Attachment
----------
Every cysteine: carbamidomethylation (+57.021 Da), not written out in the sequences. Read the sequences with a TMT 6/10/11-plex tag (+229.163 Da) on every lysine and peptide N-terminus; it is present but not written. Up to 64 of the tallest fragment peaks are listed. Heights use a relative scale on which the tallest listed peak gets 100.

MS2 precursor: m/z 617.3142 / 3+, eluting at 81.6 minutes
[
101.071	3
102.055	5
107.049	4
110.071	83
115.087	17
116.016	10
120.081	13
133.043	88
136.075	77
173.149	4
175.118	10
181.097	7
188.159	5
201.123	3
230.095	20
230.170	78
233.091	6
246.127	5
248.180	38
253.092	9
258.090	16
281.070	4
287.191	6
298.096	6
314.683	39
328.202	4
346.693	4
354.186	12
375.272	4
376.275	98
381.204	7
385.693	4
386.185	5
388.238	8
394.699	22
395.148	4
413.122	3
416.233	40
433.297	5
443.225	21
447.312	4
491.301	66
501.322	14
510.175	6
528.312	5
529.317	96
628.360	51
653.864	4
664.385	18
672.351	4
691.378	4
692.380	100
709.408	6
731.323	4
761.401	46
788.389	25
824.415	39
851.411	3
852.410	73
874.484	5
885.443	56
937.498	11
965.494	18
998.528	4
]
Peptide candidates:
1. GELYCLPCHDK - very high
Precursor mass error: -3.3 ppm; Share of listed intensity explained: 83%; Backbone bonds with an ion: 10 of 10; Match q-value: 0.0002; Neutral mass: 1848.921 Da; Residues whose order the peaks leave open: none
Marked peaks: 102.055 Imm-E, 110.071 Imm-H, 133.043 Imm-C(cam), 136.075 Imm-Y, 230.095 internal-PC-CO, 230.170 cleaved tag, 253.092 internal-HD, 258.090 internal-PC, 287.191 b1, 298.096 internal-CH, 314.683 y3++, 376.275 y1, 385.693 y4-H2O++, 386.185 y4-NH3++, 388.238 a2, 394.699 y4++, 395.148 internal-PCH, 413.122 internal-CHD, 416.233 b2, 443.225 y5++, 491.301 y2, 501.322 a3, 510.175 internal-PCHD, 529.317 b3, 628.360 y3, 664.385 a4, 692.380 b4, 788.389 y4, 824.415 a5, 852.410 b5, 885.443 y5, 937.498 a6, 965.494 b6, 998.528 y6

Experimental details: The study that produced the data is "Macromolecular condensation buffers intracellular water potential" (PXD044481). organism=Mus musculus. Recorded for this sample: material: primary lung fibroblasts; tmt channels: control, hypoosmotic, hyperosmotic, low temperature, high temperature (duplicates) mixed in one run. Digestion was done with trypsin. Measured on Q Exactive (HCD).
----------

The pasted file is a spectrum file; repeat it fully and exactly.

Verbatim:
Every cysteine: carbamidomethylation (+57.021 Da), not written out in the sequences. Read the sequences with a TMT 6/10/11-plex tag (+229.163 Da) on every lysine and peptide N-terminus; it is present but not written. Up to 64 of the tallest fragment peaks are listed. Heights use a relative scale on which the tallest listed peak gets 100.

MS2 precursor: m/z 617.3142 / 3+, eluting at 81.6 minutes
[
101.071	3
102.055	5
107.049	4
110.071	83
115.087	17
116.016	10
120.081	13
133.043	88
136.075	77
173.149	4
175.118	10
181.097	7
188.159	5
201.123	3
230.095	20
230.170	78
233.091	6
246.127	5
248.180	38
253.092	9
258.090	16
281.070	4
287.191	6
298.096	6
314.683	39
328.202	4
346.693	4
354.186	12
375.272	4
376.275	98
381.204	7
385.693	4
386.185	5
388.238	8
394.699	22
395.148	4
413.122	3
416.233	40
433.297	5
443.225	21
447.312	4
491.301	66
501.322	14
510.175	6
528.312	5
529.317	96
628.360	51
653.864	4
664.385	18
672.351	4
691.378	4
692.380	100
709.408	6
731.323	4
761.401	46
788.389	25
824.415	39
851.411	3
852.410	73
874.484	5
885.443	56
937.498	11
965.494	18
998.528	4
]
Peptide candidates:
1. GELYCLPCHDK - very high
Precursor mass error: -3.3 ppm; Share of listed intensity explained: 83%; Backbone bonds with an ion: 10 of 10; Match q-value: 0.0002; Neutral mass: 1848.921 Da; Residues whose order the peaks leave open: none
Marked peaks: 102.055 Imm-E, 110.071 Imm-H, 133.043 Imm-C(cam), 136.075 Imm-Y, 230.095 internal-PC-CO, 230.170 cleaved tag, 253.092 internal-HD, 258.090 internal-PC, 287.191 b1, 298.096 internal-CH, 314.683 y3++, 376.275 y1, 385.693 y4-H2O++, 386.185 y4-NH3++, 388.238 a2, 394.699 y4++, 395.148 internal-PCH, 413.122 internal-CHD, 416.233 b2, 443.225 y5++, 491.301 y2, 501.322 a3, 510.175 internal-PCHD, 529.317 b3, 628.360 y3, 664.385 a4, 692.380 b4, 788.389 y4, 824.415 a5, 852.410 b5, 885.443 y5, 937.498 a6, 965.494 b6, 998.528 y6

Experimental details: The study that produced the data is "Macromolecular condensation buffers intracellular water potential" (PXD044481). organism=Mus musculus. Recorded for this sample: material: primary lung fibroblasts; tmt channels: control, hypoosmotic, hyperosmotic, low temperature, high temperature (duplicates) mixed in one run. Digestion was done with trypsin. Measured on Q Exactive (HCD).